Hi everyone! Today we are going to analyze the 5 most important differences between Spanish in Spain and Spanish in Mexico. The 2 varieties are mutually intelligible but there are differences in grammar, vocabulary and pronunciation.
In this article, we are going to learn about the differences in vocabulary, the use of vosotros/ustedes, the distinción/el seseo, the leísmo and nahuatlismos which make Mexican Spanish unique. ¡Empecemos!
Why are there differences?
When the Spanish colonies which founded in Mexico, the Spanish language was undergoing some changes in Spain and the pronunciation was not homogeneous in all the regions of Spain. Therefore, it’s possible that the colonizers in Mexico were from Andalucía where there was a distinctly different pronunciation from the region of Castile.
The Spanish used in Mexico also adopted many words of náhuatl origin (language of the Aztecs) that are in common usage today. When we take into account these facts, it’s not surprising that Mexican Spanish has developed different characteristics than the language spoken in Spain.
Between Spain and Mexico there are differences in vocabulary. Different words are used to refer to the same object and different verbs are used to refer to the same action. For example, in Spain one says “conducir a coche” but in Mexico it’s “manejar a carro” (“to drive” a “car“).
In Spain you will find a gaseosa in the nevera while in Mexico you’ll find a soda in the refrigerador (“soft drink” in the “fridge“). Confused already? Don’t worry! Here we’ll give some more vocabulary that differs between the countries:
Spain: Un ordenador (“computer”)
Mexico: Una computadora
Spain: Unas gafas (“glasses”)
Mexico: Unos lentes
Spain: Un bolígrafo (“pen”)
Mexico: Una pluma
Spain: Una patata (“potato”)
Mexico: Una papa
Spain: Un melocotón (“peach”)
Mexico: Un durazno
Another important difference is the use of the verb “coger“. In Spain the verb is used to mean “to take”. For example, it’s common to say “voy a coger un taxi” (“I’m going to take a taxi”) but in Mexico we say “voy a tomar un taxi”.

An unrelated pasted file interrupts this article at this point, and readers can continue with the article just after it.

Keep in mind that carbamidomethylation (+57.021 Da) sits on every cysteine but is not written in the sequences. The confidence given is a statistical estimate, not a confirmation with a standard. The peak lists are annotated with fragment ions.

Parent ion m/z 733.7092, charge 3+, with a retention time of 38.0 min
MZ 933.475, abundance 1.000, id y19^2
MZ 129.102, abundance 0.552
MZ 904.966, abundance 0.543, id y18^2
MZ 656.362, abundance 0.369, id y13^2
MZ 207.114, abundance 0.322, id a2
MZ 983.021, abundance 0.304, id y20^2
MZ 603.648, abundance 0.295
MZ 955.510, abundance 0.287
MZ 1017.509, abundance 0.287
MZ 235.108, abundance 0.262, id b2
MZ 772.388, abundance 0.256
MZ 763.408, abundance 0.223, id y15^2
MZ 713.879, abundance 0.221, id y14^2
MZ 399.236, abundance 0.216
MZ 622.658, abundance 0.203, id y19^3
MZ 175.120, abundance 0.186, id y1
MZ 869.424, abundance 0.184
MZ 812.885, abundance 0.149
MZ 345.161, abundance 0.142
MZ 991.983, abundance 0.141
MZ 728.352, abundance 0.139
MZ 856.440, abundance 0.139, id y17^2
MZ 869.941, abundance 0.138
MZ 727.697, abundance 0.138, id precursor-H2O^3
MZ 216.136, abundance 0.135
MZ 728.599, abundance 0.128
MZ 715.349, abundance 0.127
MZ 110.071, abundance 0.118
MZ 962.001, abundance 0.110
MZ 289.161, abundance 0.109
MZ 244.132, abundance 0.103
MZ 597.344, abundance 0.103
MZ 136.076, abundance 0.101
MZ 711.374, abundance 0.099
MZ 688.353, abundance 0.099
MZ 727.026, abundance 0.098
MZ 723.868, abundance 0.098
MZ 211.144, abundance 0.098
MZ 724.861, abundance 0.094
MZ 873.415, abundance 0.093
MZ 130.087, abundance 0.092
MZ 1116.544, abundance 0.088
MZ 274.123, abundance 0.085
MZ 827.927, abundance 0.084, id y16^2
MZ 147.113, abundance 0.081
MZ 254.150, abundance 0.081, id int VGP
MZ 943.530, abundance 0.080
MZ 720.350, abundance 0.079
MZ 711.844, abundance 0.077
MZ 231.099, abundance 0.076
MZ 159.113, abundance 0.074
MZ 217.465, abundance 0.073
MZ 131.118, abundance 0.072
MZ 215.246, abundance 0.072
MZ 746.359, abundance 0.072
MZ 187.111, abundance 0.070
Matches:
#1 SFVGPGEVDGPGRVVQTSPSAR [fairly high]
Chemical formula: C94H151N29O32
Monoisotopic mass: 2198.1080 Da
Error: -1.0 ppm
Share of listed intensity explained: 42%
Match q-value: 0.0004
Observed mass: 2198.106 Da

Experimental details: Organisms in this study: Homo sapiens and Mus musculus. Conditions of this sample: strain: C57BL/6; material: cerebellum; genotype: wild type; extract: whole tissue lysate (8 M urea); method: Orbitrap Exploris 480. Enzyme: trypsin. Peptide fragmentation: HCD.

In Mexico coger is a colloquial expression to describe having sex so it’s not used in the sense of “taking” something. I recommend that you pay attention to this in order to avoid any misunderstandings.
Nahuatlisms / Aztequisms
In Mexican Spanish there are also many words of Nahuatl origin. These words are identified as nahuatlisms or aztequisms. Spanish lexicon began to mix in words from Nahuatl in the 16th century when colonized the peoples of Mesoamerica.
The use of nahuatlisms is a distinct characteristic of Mexican Spanish. For example, in Mexico there are lots of toponyms (place names) Nahuatl origin. Moreover, nahuatlisms are often used to refer to objects, fruits and animals that are of Mexican origin.
Below are such examples of nahuatlisms in Mexican Spanish:
Chapultepec: “grasshopper mountain”, from náhuatl chapolin (grasshopper) and tepetl (hill or mountain).
Mazatlán: “place with lots of deer”, from náhuatl mazatl (deer).
Michoacán: “place of the fishermen”, from náhuatl michín (fish).
Zacatecas: “people from the place with lots of grass”, from náhuatl zacatl (grass).
Animals, fruits and objects
Spain: Una lechuza / un búho (“owl”)
Mexico: Un tecolote, from náhuatl tecolotl.
Spain: Un saltamontes (“grasshopper”)
Mexico: Un chapulín, from náhuatl chapolin.
Spain: Un pavo (“turkey”)
Mexico: Un guajolote, from náhuatl huexólotl.
Spain: Un tomate (“tomato”)
Mexico: Un jitomate, from náhuatl xitomatl.
Spain: Un amigo / un tipo, un fulano (“a thing”)
Mexico: Un cuate, from náhuatl coatl (serpiente / mellizo).
Spain: Una cometa (children’s toy)
Mexico: Un papalote, from náhuatl papalotl (mariposa).
Spain: Un niño (“child”)
Mexico: Un escuincle, from náhuatl itzcuintli (perro).
Spain: Una pajilla (“straw”)
Mexico: Un popote, from náhuatl popotl (name of a dry branch).
Here are more words of Nahuatl origin in Mexican Spanish: chocolate, aguacate, chipotle, guacamole, cacahuate, chile, elote, nopal, chicle, coyote, ocelote, mapache, zopilote, tlapalería, molcajete, mecate, petaca, chapopote, achichincle, tocayo y apapachar. Do you recognize any of the words in the list?